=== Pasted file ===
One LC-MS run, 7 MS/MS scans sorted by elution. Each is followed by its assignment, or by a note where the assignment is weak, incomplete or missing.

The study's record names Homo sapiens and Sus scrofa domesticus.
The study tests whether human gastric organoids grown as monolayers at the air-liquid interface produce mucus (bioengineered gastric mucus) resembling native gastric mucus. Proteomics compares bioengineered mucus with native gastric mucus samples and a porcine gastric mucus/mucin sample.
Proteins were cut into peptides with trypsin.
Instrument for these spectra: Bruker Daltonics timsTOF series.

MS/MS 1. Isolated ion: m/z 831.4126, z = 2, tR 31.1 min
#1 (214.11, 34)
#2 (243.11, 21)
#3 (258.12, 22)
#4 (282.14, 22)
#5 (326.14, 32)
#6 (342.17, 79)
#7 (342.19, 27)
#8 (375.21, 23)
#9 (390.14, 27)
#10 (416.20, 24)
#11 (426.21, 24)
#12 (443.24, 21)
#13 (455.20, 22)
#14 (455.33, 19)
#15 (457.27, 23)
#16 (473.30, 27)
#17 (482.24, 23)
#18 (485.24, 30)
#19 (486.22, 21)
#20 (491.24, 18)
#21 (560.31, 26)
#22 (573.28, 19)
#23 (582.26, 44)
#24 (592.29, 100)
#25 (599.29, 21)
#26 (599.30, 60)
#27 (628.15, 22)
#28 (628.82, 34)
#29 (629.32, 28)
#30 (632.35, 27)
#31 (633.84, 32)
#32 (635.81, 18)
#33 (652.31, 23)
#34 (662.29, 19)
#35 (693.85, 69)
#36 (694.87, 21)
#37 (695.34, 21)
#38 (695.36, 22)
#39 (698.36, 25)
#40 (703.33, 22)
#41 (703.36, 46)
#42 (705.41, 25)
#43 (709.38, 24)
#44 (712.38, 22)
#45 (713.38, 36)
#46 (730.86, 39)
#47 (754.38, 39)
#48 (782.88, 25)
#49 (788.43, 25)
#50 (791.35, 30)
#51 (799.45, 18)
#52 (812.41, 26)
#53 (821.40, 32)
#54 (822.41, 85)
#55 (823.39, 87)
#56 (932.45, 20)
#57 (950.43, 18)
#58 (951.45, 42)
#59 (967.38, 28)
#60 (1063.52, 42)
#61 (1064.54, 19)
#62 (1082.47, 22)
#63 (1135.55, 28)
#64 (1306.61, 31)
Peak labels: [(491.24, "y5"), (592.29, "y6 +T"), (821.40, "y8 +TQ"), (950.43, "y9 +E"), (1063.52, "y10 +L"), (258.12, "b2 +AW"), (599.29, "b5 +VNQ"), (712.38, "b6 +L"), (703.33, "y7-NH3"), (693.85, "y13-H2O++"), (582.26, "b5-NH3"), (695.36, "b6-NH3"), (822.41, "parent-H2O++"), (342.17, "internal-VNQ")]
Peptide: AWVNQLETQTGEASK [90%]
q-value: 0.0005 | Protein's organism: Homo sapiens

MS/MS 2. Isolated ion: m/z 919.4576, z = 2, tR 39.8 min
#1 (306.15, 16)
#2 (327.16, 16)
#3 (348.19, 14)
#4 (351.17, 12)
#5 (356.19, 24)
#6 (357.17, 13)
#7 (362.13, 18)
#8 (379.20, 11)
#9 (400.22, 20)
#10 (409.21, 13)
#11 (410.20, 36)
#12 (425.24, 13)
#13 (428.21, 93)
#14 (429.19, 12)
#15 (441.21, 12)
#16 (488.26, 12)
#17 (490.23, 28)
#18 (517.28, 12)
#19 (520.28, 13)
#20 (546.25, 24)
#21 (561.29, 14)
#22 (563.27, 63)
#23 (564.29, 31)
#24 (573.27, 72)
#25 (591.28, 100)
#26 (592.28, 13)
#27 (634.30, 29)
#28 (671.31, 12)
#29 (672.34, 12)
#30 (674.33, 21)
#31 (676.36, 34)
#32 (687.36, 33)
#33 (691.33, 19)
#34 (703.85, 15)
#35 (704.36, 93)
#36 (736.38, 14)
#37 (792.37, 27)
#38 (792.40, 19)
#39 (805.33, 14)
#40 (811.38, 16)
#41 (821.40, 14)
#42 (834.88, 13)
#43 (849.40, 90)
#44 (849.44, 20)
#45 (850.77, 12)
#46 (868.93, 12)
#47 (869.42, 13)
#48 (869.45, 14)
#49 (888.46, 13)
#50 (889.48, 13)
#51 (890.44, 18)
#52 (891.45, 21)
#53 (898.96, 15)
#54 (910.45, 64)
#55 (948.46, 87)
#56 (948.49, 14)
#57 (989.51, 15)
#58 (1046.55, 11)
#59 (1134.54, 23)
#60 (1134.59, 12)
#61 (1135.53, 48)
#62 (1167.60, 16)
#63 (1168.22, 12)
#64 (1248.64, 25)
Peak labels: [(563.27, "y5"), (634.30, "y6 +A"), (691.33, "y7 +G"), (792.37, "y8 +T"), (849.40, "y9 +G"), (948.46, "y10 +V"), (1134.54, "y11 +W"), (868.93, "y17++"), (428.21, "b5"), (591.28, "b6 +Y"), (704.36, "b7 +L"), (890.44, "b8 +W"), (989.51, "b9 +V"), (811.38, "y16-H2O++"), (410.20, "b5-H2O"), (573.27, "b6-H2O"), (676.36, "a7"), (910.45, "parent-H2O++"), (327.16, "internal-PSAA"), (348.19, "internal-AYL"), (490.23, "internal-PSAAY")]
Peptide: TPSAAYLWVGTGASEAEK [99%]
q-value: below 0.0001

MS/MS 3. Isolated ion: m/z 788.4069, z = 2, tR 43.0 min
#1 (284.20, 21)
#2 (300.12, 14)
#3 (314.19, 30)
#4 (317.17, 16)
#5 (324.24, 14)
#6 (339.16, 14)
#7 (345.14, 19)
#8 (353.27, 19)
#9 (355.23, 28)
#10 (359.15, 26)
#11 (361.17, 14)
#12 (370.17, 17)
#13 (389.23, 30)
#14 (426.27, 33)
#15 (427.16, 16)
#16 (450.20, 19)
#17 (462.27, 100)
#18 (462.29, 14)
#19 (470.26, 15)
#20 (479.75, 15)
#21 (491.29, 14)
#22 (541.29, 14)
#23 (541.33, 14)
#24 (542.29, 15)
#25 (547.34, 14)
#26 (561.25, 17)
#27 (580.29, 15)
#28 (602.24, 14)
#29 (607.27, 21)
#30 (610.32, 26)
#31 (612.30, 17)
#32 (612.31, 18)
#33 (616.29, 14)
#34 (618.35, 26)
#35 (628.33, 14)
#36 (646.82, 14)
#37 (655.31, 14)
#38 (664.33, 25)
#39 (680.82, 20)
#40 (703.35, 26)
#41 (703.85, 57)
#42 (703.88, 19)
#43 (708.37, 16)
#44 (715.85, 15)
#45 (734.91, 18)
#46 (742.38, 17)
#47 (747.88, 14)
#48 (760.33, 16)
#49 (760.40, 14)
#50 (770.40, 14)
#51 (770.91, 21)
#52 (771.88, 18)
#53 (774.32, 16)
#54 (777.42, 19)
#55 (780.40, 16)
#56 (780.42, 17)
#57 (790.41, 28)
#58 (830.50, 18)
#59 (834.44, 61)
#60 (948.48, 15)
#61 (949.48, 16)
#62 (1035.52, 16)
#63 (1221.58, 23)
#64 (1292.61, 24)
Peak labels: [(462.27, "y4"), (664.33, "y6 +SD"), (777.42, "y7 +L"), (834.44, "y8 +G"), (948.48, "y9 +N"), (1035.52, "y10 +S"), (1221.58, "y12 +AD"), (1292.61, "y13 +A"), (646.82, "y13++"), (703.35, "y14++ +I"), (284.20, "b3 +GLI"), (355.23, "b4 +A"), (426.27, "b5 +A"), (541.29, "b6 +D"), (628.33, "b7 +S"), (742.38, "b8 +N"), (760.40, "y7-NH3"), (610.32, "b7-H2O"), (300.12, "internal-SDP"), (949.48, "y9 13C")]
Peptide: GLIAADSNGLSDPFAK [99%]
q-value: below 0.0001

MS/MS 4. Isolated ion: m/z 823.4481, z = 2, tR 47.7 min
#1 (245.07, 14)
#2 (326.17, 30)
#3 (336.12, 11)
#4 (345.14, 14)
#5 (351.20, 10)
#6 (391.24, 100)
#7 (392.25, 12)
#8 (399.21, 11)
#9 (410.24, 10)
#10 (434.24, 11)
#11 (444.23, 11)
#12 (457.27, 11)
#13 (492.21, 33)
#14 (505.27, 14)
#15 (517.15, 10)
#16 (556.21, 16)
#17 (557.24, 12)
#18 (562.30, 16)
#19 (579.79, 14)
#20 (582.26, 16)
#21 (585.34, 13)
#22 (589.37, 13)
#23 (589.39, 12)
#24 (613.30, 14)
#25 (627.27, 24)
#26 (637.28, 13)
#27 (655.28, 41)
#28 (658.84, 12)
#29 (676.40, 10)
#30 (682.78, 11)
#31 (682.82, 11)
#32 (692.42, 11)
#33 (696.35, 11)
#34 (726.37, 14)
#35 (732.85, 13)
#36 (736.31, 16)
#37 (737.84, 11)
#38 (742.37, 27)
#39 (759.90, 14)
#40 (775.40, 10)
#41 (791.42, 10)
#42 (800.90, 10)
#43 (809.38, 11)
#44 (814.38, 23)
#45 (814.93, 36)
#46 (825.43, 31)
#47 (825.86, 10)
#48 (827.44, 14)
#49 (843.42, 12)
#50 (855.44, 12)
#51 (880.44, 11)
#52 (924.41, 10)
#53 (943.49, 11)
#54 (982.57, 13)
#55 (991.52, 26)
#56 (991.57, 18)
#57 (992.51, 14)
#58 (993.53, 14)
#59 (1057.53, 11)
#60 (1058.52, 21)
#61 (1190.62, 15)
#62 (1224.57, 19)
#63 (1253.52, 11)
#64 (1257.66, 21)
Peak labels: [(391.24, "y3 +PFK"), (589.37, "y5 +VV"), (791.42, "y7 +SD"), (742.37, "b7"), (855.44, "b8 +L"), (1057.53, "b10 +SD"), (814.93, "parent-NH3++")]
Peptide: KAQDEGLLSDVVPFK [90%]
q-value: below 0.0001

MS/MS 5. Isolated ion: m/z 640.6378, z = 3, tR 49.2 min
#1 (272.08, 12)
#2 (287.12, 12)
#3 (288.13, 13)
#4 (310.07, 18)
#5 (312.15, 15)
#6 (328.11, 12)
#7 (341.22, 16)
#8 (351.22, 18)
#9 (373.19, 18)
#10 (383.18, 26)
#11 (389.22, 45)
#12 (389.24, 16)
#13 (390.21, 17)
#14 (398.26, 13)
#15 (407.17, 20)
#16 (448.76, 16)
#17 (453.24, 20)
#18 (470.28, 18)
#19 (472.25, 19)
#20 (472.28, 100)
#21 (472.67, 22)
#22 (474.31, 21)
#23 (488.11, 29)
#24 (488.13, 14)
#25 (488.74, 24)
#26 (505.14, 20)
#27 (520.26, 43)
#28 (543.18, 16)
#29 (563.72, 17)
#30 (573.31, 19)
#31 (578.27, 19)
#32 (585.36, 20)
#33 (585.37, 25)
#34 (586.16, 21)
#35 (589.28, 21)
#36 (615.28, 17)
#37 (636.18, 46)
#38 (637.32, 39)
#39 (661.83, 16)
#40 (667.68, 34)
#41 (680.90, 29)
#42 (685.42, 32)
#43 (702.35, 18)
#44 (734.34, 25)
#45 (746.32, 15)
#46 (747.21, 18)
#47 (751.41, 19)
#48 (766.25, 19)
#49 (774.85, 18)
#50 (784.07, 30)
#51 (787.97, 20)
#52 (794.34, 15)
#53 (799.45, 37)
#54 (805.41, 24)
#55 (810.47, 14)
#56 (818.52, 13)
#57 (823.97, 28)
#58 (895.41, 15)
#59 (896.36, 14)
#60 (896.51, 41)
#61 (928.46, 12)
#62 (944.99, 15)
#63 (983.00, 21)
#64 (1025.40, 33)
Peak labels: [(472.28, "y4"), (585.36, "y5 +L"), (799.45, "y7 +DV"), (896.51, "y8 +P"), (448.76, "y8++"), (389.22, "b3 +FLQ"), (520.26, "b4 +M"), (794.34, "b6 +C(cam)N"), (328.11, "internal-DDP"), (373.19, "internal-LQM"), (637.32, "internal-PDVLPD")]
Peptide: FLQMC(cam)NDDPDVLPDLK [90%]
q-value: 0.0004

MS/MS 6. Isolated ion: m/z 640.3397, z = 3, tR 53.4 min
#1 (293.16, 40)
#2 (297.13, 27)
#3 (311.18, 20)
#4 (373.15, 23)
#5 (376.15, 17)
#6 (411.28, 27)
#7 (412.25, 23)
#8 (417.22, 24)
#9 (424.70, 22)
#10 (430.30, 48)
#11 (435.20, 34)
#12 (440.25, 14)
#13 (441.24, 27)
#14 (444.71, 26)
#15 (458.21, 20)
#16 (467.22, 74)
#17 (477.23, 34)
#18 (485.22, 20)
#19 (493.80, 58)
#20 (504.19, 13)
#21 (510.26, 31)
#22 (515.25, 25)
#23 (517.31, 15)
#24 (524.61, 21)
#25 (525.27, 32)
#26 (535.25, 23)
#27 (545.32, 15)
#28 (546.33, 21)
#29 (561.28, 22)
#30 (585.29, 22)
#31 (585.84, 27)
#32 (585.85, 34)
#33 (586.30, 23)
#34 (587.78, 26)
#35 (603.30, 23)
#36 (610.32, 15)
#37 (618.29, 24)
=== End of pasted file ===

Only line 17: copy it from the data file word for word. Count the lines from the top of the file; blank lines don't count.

#11 (426.21, 24)